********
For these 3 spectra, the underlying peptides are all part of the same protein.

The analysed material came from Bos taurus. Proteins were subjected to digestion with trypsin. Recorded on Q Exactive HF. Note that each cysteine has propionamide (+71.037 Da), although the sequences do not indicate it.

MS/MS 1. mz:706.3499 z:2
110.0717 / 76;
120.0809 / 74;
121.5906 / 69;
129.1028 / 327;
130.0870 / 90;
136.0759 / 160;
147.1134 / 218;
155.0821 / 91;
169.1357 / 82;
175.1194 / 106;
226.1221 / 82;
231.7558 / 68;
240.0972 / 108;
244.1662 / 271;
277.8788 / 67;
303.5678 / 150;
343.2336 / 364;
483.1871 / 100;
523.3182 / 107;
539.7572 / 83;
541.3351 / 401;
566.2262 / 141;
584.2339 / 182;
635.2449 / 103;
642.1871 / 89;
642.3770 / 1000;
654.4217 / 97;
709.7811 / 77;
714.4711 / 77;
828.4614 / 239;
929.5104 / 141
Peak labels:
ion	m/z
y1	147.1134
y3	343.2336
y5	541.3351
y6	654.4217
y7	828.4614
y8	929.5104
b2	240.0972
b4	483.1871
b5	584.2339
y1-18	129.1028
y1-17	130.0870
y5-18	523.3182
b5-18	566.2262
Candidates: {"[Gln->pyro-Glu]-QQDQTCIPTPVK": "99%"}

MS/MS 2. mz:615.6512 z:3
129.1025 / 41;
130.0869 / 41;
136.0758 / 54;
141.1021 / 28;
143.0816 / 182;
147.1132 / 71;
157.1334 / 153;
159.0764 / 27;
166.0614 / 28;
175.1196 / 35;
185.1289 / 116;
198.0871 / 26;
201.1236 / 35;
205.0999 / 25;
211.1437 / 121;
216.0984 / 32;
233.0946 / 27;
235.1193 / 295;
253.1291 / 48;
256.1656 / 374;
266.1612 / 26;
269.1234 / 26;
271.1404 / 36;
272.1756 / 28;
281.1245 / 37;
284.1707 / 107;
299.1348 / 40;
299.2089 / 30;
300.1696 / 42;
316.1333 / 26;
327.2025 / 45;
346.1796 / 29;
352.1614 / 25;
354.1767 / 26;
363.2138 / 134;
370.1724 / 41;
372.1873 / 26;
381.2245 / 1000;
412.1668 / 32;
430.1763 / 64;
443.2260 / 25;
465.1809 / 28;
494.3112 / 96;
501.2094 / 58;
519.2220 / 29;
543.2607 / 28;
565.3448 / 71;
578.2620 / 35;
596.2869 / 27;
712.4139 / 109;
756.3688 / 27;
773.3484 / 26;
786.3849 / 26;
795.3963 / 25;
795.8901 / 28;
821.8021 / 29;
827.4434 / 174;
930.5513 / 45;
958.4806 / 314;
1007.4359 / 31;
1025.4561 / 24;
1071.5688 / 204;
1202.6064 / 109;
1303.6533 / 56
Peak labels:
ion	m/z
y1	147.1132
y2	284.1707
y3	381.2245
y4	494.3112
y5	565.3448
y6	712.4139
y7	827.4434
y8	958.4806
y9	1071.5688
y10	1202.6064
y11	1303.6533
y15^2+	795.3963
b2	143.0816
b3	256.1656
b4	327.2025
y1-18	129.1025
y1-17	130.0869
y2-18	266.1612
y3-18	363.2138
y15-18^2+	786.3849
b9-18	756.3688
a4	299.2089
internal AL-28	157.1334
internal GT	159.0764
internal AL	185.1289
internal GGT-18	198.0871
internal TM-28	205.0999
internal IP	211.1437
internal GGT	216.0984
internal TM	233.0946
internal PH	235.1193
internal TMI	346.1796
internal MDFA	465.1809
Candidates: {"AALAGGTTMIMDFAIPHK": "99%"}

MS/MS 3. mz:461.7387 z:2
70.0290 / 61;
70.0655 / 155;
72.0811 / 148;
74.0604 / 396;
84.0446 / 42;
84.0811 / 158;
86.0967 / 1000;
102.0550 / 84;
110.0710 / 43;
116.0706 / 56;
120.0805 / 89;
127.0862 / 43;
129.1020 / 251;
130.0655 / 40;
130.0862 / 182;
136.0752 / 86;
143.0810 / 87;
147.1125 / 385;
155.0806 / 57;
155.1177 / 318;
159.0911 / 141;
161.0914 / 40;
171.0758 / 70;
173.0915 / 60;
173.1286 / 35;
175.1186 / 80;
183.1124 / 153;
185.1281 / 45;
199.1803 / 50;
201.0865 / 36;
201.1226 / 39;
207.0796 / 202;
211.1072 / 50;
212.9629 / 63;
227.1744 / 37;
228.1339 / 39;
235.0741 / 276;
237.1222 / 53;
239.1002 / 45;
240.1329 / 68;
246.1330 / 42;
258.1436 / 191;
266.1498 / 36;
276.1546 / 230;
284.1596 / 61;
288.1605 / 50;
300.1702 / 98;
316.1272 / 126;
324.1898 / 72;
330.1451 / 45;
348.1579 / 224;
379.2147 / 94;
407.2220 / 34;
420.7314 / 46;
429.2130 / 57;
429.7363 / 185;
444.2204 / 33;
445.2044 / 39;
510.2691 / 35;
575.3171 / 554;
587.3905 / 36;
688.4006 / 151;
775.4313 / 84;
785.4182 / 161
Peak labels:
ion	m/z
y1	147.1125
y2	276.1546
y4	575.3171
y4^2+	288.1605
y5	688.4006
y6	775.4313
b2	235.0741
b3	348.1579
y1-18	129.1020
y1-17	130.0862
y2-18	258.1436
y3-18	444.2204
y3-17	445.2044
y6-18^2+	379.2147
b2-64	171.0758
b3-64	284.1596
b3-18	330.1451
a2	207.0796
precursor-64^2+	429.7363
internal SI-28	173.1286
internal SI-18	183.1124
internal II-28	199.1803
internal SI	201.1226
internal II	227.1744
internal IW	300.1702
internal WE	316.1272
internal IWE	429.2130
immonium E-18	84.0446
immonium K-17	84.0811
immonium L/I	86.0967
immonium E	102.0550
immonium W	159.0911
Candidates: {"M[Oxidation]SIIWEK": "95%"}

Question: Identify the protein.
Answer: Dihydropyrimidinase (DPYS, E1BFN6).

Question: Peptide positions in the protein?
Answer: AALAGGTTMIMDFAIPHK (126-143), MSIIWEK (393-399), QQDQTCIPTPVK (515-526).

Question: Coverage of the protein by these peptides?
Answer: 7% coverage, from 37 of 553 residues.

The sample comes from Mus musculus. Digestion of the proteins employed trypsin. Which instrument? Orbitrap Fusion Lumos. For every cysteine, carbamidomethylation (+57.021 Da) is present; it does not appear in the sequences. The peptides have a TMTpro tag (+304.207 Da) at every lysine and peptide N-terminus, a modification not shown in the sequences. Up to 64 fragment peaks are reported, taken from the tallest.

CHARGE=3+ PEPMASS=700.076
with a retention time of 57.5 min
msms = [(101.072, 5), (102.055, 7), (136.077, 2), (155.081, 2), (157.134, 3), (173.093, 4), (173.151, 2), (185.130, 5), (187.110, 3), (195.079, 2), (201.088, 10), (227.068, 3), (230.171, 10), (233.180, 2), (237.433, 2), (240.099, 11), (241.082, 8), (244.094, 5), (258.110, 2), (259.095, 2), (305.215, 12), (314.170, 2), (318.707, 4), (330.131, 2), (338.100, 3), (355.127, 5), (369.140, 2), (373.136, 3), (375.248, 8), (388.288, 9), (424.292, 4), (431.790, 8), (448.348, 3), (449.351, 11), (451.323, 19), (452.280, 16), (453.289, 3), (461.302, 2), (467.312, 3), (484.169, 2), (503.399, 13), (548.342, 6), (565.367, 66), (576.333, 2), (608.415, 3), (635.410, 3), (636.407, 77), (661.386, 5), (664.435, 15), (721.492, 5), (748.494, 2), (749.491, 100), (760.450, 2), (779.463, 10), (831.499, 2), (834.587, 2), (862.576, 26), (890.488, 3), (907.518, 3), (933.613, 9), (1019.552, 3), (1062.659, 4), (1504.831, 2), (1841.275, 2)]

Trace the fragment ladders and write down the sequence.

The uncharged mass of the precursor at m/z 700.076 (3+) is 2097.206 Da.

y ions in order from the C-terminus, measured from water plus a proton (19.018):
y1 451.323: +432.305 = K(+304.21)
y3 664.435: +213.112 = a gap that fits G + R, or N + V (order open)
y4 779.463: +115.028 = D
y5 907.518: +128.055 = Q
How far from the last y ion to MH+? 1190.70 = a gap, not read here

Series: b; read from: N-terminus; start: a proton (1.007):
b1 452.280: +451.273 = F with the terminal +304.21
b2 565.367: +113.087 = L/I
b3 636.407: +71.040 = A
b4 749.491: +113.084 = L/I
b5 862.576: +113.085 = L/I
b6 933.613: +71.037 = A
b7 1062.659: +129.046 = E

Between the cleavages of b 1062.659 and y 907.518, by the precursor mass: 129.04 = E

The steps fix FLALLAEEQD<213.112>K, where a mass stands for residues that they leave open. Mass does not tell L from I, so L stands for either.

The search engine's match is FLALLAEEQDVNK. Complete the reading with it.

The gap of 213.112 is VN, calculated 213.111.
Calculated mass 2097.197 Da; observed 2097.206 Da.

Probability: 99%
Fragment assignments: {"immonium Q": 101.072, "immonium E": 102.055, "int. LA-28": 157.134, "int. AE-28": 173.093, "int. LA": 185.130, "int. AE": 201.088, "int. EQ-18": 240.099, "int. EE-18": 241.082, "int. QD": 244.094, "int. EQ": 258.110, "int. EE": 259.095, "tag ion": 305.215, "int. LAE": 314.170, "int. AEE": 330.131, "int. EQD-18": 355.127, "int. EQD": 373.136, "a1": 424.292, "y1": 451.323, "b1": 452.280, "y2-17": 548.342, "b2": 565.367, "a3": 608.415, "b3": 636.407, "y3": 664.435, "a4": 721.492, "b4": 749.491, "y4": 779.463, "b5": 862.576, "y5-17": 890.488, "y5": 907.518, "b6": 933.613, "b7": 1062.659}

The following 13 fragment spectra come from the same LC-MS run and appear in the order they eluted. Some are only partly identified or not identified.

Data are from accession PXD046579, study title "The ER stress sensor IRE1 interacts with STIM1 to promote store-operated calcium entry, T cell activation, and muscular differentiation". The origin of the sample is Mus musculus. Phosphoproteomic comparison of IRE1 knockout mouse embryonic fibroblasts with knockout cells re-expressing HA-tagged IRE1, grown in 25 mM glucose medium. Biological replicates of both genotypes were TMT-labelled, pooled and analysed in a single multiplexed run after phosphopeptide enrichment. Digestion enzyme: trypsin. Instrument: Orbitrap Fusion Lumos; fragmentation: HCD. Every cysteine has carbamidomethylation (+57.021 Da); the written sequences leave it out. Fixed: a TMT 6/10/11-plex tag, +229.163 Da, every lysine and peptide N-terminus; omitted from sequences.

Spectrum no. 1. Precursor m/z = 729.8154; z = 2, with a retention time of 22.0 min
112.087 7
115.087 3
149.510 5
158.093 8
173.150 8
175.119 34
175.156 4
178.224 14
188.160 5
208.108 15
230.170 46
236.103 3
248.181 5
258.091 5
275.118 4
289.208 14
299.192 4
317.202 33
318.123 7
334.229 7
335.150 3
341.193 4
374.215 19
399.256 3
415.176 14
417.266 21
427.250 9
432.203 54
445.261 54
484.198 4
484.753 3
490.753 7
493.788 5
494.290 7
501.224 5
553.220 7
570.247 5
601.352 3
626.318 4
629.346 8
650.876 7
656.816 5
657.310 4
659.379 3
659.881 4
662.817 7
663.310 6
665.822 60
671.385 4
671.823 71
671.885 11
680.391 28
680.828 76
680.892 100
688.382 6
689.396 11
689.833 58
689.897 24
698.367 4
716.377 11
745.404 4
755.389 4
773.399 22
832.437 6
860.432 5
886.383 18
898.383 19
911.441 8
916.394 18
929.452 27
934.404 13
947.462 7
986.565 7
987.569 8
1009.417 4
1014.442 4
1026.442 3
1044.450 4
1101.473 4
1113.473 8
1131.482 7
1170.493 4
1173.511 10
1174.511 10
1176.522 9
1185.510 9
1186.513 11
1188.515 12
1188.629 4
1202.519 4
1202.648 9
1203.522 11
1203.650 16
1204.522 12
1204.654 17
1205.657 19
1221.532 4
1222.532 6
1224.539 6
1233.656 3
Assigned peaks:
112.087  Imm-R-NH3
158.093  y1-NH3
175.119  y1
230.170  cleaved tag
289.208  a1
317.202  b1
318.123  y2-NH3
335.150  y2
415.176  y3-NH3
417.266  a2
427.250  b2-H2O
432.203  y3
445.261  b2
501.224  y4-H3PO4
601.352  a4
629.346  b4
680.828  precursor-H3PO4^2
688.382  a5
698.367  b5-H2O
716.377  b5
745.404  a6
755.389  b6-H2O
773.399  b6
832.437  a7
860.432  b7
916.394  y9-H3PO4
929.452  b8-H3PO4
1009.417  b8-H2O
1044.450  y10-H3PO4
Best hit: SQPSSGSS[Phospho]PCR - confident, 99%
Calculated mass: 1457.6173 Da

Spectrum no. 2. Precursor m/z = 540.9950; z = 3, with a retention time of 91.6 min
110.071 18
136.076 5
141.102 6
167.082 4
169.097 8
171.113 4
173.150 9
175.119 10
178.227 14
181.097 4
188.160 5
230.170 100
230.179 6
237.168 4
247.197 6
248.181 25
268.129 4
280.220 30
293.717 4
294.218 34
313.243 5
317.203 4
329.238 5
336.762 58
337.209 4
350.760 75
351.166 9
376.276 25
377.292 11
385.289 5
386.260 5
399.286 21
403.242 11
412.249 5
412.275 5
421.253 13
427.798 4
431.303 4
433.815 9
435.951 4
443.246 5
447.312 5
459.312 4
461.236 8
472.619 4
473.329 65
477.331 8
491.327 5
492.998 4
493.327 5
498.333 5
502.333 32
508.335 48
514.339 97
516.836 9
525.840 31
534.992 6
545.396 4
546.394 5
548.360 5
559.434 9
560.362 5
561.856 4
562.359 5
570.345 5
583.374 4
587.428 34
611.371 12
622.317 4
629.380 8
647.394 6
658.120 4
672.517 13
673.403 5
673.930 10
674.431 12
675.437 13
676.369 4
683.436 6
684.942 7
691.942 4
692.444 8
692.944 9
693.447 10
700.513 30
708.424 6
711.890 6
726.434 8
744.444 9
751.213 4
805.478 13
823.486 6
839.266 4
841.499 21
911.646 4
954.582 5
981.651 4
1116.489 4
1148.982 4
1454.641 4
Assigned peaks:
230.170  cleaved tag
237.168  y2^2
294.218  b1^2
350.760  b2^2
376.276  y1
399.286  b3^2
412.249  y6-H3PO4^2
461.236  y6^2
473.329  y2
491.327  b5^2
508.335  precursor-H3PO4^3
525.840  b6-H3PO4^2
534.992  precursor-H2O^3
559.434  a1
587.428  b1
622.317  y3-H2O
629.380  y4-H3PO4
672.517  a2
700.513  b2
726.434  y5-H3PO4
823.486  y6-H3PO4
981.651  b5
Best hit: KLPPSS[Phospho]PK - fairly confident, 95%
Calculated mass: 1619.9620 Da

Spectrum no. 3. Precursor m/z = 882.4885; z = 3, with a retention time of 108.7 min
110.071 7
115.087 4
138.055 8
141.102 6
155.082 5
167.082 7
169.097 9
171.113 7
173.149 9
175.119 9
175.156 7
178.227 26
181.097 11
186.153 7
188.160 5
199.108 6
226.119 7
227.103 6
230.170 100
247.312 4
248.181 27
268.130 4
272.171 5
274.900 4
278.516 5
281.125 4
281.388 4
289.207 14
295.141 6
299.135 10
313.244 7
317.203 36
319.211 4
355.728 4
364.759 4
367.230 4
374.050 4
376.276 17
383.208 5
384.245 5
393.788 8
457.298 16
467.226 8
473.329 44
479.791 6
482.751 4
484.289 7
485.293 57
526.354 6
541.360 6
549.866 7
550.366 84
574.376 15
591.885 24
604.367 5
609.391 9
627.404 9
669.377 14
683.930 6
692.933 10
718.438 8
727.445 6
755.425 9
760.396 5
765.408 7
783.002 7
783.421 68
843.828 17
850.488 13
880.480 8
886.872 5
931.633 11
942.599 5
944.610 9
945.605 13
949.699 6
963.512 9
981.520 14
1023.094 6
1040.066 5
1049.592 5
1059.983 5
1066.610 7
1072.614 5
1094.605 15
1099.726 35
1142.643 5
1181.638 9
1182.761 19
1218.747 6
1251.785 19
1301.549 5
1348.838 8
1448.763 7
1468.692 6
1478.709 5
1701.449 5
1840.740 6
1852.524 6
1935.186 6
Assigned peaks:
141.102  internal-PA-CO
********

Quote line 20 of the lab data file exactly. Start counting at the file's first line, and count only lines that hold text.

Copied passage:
343.2336 / 364;